City Reviews Moratorium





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With fast-food chain stores bringing more cars and trash to Berkeley's streets, the City Council last night sent a proposal for a one-year moratorium on fast food restaurants on San Pablo Avenue to a city commission for further examination.

The moratorium, put on the agenda by council members Linda Maio and Margaret Breland, would prevent the opening of new fast-food restaurants, but it would not eliminate existing restaurants.

Maio said litter is one of the biggest problems with such restaurants, because the food is served in disposable wrappers and containers.

Calvin Fong, Breland's aide, said there has been a lot of input about the matter from people living near San Pablo Avenue. Although some people like having the restaurants nearby, others call them "garbage magnets" because of all the trash they create, he said.

Another problem with fast-food restaurants is the automobile traffic they attract, since many have parking lots in front or drive-through windows, Maio said.

Maio is also concerned because many of the restaurants are part of chains, which detract from commercial areas and take business away from local shops. She said cities and towns are becoming increasingly similar due to formula businesses.

"I've been alive long enough to experience commercial districts that have unique stores and a lot of vitality," she said.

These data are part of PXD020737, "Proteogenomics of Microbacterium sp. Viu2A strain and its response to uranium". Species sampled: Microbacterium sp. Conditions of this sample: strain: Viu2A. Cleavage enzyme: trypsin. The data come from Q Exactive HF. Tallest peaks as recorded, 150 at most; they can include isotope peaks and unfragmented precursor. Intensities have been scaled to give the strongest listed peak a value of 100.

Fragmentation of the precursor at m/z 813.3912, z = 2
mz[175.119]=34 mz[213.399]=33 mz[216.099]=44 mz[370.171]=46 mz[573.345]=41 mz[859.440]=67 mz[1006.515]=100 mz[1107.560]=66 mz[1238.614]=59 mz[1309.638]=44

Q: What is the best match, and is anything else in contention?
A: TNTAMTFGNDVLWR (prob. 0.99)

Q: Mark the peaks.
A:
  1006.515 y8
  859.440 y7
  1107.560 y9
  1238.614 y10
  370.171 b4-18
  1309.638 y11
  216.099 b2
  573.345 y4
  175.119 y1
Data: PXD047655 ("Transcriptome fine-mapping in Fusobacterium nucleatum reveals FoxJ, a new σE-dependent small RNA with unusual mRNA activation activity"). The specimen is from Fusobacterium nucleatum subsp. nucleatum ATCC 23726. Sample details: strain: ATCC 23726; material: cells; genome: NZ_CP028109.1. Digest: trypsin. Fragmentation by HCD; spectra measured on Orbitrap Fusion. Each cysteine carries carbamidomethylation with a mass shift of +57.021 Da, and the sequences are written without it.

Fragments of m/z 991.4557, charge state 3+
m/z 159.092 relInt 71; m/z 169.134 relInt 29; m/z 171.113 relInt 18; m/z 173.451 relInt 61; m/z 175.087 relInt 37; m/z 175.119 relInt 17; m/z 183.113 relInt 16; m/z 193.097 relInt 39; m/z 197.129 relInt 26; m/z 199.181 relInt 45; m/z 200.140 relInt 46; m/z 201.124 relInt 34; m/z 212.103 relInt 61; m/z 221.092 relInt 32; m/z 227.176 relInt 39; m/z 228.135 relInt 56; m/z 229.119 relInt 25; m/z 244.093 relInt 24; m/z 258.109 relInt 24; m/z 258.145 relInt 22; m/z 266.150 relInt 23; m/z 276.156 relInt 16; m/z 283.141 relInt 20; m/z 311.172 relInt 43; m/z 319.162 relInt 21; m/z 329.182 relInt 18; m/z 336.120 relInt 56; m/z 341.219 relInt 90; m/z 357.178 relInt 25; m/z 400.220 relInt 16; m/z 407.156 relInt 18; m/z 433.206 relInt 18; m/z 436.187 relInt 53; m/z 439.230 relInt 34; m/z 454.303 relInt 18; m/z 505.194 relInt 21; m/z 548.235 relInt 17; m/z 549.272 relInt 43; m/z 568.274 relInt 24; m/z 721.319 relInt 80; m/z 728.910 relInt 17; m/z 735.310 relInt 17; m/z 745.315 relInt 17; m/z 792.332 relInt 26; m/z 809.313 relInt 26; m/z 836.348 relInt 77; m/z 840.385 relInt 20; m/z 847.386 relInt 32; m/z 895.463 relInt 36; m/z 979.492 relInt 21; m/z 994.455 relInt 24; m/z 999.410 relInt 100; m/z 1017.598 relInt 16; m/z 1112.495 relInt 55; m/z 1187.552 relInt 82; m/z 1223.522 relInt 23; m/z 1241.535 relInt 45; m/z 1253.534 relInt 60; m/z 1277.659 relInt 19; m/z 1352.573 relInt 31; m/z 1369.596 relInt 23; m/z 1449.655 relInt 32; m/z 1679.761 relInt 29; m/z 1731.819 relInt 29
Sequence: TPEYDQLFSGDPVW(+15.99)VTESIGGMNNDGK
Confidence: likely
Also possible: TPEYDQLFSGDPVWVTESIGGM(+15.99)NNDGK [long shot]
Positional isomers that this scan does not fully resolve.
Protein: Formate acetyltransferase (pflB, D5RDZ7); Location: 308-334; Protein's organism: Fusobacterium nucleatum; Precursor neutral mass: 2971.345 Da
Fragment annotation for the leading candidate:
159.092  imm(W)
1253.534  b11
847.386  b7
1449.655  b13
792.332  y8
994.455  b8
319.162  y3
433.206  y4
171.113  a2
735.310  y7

She said she does not want Berkeley to lose its reputation for interesting shops.

Maio said it is important, however, to have restaurants where people can eat an inexpensive meal. She said she does not want to get rid of all fast-food restaurants, but she thinks there are already enough of them in Berkeley.

Fong said there have not been any surveys asking people who frequent fast-food restaurants in the area if they think there are enough of them or if they want more variety. He said that getting the input of people living near San Pablo Avenue is part of a planning process for the area. The area is ripe for development, and vacant properties along the street are being purchased, he said.

The moratorium is designed to give the community time to decide what kind of new businesses it wants.

Councilmember Polly Armstrong said she is not a fan of fast-food chains, but she wants the city to take time to think about how to deal with the problem. She said she worries about the council making quick decisions at meetings instead of doing research and enforcing existing laws and ordinances.

"We have to be very careful that we don't eliminate locally-owned carry-out food (restaurants)," she said.

John Madrigal, a manager at one of the fast-food restaurants on San Pablo Avenue, said he does not think the moratorium will affect the restaurant.

"It would probably help our business, if anything," he said.

The city defines fast-food restaurants as retail eating and drinking establishments which can serve a high volume of customers at a high turnover rate.

According to the definition, other qualities of fast-food restaurants include having pre-prepared food before customers' orders and inadequate seating areas that encourage customers to eat the food off the premises.

Some restaurants meeting the definition, such as coffeehouses and dessert shops, are exempt from qualification as fast-food restaurants.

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